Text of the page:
This strategic extension was triggered by a simple observation: young people only spend one month a year playing winter sports. If Salomon is to become their brand, they must be approached during the preceding 11 months – and snowboarders are one and the same group as the die-hard rollerskaters found in town and city streets the world over.
Furthermore, with regard to the actual rollerskates, Salomon’s technical expertise could offer a significant advance over the performance of existing roller skates in two key areas: comfort and safety. As a world leader in mountain shoes and safety bindings, Salomon alone had the means to take a significant forward step through innovation. This led to the 1999 launch of a new range of roller skates whose performance characteristics were widely acknowledged.
The third strategic decision was based on an observation: in snowboarding, ‘software’ is just as important as hardware. It was not enough merely to be a manufacturer of products, however technically excellent. What was needed was the introduction of design, colour and hyper-modern codes capable of attracting young people brought up in the culture of tag graffiti and comic books.
Most importantly, a plan was needed for marketing the ‘software’, extremely modern clothing ranges which would reflect the changes within the brand. Hence the purchase of the Bonfire textile brand, which enjoyed a high profile among surfers – and, more importantly, enlisting the help of Adidas in 1997 to assist in these changes.
After all, who better than Adidas to master the balance between aspirational hitech and textiles and sportswear, worn by the young and not-so-young alike, immersing them in the crucible of worship of sport (and thus of the body)? Furthermore, there is great profitability in textiles, which are sports derivatives. Until then a family company which had been founded by Georges Salomon, Salomon discovered in Adidas the financial resources and expertise to assist in the transformation of its identity and business model.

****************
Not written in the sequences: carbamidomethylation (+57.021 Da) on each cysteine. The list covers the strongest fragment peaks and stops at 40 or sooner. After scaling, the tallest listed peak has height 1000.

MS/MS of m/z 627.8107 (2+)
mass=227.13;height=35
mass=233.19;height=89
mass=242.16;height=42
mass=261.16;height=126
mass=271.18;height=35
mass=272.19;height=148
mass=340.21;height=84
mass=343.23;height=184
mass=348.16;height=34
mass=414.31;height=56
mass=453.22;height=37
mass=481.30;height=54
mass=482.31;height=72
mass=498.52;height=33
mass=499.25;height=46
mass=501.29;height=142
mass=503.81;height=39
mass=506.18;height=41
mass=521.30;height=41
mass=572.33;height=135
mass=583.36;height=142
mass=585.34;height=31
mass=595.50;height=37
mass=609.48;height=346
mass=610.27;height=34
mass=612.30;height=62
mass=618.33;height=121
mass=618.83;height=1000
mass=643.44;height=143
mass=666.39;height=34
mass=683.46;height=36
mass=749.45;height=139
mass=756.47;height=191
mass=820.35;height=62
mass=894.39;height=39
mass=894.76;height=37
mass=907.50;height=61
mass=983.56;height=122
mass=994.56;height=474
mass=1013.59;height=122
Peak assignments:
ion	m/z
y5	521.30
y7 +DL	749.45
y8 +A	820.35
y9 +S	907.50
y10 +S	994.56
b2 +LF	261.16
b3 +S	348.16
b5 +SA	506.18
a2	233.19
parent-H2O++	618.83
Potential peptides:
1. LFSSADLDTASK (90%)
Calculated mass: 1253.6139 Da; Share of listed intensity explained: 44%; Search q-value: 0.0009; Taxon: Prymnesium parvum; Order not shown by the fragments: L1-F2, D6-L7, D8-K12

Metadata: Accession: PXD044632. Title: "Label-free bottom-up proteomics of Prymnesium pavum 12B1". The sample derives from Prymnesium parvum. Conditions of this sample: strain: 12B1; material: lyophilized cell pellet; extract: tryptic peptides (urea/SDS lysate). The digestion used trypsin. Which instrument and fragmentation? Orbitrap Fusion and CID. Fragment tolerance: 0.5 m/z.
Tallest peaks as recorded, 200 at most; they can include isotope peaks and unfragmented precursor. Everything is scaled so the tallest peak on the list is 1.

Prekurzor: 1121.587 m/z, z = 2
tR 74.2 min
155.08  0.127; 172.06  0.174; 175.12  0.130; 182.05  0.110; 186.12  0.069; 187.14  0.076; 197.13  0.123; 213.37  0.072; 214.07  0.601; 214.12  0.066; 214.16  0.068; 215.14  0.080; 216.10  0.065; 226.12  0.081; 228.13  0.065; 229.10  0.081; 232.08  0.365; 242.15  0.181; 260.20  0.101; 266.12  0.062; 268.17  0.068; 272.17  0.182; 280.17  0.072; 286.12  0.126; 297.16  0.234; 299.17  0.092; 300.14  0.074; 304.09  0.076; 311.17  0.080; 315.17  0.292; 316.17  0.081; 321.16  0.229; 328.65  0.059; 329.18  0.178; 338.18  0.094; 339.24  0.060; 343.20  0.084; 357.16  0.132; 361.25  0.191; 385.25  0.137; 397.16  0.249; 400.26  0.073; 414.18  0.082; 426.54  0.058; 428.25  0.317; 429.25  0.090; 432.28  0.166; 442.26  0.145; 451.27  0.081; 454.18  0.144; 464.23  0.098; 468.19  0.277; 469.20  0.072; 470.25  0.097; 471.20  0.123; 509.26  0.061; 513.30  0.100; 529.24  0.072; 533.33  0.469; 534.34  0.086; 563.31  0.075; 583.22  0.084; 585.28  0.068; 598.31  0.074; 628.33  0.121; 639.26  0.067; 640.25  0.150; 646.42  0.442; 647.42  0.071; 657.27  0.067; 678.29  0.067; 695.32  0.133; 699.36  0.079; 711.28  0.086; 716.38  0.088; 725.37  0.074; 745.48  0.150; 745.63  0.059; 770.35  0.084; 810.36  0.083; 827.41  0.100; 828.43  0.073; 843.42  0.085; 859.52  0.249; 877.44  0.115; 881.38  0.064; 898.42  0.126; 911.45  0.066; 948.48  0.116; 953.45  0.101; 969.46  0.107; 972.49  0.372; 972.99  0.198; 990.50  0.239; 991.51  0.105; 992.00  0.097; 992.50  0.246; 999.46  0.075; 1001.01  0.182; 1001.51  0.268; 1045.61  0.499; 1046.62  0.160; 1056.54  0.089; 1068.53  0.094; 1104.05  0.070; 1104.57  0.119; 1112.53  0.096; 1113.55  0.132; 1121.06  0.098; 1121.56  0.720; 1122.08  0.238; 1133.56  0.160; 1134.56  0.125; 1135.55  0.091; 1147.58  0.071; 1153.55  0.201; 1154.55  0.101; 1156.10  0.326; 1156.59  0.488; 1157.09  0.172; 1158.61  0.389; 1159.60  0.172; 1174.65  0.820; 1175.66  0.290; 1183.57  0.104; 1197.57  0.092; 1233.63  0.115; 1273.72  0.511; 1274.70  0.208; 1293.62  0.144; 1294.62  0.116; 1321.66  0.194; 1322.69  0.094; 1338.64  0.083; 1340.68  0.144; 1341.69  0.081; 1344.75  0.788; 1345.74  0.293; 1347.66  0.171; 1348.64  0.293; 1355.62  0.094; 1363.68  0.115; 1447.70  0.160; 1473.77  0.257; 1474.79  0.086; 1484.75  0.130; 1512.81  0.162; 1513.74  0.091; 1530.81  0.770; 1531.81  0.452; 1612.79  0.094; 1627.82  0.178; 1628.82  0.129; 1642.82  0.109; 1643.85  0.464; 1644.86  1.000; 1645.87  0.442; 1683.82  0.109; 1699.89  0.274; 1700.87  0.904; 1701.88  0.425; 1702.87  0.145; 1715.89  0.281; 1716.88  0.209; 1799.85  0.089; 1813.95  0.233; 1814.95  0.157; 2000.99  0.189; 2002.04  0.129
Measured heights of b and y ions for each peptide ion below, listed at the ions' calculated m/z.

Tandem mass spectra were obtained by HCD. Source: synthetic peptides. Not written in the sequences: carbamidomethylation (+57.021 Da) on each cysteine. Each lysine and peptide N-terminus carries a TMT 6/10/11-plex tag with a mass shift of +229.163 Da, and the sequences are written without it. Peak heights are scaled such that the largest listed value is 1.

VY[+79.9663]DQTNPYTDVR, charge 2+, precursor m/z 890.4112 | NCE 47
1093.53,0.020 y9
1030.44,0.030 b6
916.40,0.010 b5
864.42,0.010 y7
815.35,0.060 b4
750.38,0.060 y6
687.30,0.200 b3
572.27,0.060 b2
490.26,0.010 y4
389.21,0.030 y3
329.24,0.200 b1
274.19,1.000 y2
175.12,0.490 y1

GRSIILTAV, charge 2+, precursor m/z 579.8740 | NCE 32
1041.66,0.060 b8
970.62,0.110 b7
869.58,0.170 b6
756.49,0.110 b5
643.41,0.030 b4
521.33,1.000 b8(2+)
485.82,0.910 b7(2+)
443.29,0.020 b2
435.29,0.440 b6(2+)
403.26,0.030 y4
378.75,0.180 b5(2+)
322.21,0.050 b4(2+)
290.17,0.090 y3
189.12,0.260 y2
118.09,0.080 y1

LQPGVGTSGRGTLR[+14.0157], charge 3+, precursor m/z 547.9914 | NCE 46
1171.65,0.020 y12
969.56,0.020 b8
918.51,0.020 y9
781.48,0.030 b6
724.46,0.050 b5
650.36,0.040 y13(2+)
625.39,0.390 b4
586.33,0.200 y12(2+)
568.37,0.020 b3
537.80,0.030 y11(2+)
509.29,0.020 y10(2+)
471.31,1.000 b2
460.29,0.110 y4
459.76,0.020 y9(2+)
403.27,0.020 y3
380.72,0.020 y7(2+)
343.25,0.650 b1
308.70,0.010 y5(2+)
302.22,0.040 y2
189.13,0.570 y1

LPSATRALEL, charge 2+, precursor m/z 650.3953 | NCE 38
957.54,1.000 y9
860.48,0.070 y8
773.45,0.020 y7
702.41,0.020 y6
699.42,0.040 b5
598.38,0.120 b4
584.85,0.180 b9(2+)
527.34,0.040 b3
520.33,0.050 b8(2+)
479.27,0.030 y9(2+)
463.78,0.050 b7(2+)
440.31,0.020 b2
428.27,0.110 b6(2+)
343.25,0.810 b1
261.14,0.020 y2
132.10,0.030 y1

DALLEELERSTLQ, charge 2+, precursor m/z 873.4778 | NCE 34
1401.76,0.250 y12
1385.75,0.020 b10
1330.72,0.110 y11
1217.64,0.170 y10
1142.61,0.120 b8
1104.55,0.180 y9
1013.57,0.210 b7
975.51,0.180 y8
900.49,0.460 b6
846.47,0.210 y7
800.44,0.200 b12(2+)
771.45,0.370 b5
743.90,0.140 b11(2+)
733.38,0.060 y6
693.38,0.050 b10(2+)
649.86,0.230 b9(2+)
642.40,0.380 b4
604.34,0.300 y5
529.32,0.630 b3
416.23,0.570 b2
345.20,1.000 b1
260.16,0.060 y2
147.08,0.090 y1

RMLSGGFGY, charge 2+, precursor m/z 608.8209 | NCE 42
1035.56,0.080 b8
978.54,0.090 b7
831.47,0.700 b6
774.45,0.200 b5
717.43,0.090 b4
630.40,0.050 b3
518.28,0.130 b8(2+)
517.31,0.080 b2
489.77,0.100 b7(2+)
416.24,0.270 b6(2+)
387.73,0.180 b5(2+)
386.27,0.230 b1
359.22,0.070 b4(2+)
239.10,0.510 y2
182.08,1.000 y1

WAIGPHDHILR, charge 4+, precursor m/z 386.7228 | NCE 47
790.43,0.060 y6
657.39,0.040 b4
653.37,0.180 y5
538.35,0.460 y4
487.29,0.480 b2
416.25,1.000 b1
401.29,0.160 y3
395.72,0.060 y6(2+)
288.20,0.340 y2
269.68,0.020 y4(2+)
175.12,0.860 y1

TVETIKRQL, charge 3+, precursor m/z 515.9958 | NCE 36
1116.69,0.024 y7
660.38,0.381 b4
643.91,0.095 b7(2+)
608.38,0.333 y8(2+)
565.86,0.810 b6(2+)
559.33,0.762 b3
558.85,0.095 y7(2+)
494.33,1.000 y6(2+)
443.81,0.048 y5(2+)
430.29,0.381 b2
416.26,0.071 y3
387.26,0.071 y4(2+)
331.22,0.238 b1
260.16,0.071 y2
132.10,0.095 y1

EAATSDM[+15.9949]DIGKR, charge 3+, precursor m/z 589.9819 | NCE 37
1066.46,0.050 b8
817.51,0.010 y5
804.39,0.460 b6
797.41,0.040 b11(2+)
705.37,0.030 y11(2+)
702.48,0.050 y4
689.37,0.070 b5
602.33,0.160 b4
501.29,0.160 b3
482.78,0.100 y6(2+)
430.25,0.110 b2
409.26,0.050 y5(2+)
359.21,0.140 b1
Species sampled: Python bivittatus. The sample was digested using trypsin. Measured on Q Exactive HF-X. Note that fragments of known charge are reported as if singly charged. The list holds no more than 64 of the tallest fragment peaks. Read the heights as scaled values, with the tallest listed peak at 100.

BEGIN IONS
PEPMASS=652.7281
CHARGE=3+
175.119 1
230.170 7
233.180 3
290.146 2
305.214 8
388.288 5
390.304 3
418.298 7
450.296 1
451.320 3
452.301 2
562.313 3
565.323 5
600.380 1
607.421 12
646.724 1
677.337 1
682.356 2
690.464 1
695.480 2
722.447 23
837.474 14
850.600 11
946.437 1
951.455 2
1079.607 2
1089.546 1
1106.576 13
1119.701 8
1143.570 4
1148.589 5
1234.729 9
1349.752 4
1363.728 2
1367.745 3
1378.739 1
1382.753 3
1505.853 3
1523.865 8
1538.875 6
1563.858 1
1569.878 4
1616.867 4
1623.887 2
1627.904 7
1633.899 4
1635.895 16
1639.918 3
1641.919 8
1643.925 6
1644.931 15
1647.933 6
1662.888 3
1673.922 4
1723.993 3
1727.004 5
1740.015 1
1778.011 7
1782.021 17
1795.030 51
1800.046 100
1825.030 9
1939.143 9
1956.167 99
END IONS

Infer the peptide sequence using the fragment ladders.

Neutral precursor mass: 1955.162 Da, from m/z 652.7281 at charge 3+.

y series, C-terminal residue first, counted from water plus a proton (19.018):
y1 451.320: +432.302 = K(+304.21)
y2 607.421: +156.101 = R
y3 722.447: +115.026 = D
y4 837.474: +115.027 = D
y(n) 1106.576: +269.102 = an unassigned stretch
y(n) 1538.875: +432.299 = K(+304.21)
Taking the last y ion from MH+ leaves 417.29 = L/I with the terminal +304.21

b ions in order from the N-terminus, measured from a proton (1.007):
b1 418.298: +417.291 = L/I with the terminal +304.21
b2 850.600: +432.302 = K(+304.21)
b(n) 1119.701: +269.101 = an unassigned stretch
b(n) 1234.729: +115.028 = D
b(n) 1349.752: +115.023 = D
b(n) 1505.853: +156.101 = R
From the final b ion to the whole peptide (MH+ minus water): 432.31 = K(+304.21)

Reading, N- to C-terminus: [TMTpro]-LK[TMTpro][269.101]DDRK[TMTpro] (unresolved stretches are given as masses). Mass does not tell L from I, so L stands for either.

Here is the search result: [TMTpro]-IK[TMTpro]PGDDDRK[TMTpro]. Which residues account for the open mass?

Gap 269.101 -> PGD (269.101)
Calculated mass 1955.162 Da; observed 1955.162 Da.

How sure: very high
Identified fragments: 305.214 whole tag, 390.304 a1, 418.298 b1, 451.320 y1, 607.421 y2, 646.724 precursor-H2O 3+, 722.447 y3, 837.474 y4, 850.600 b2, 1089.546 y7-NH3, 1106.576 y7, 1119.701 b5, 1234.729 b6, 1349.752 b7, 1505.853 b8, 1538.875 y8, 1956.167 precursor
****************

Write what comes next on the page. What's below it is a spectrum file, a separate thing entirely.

The same strategy continues today: in a nautical twist, Salomon is now entering the surfing market. This is the result of a redefinition of its identity and business: it has moved from a product-based definition (mountain shoes and safety bindings for skis) to an identity based on the activity itself (winter sports) and on values (sensations and pleasure).
It has developed from a cyclical business threatened by the vagaries of the climate (‘Will it snow this year?’) to a permanent business with its grass roots in the tarmac roads of New York and Oslo. Tomorrow, they will also be in the waves of Australia, California and the South of France. This product extension also satisfies the goal of profitability: it will enable the follow-up launch of a complementary textile range. After all, a textile range in this sector needs legitimacy, of the sort that is conferred by the equipment. The extension into surfing has no other aim than to provide this legitimacy.
Lastly, on the communication front, Salomon developed a relational marketing system and created communities. It initiated the Salomon X-Adventure ski trek in Europe, the United States and Japan, created ‘free-ride’ stages and offered a host of ‘challenges’ for inline skaters and snowbladers. It also put an end to superficial sponsoring. Now the champions, and opinion leaders for young teenagers, are more than just a brand vehicle – they are co-creators with Salomon.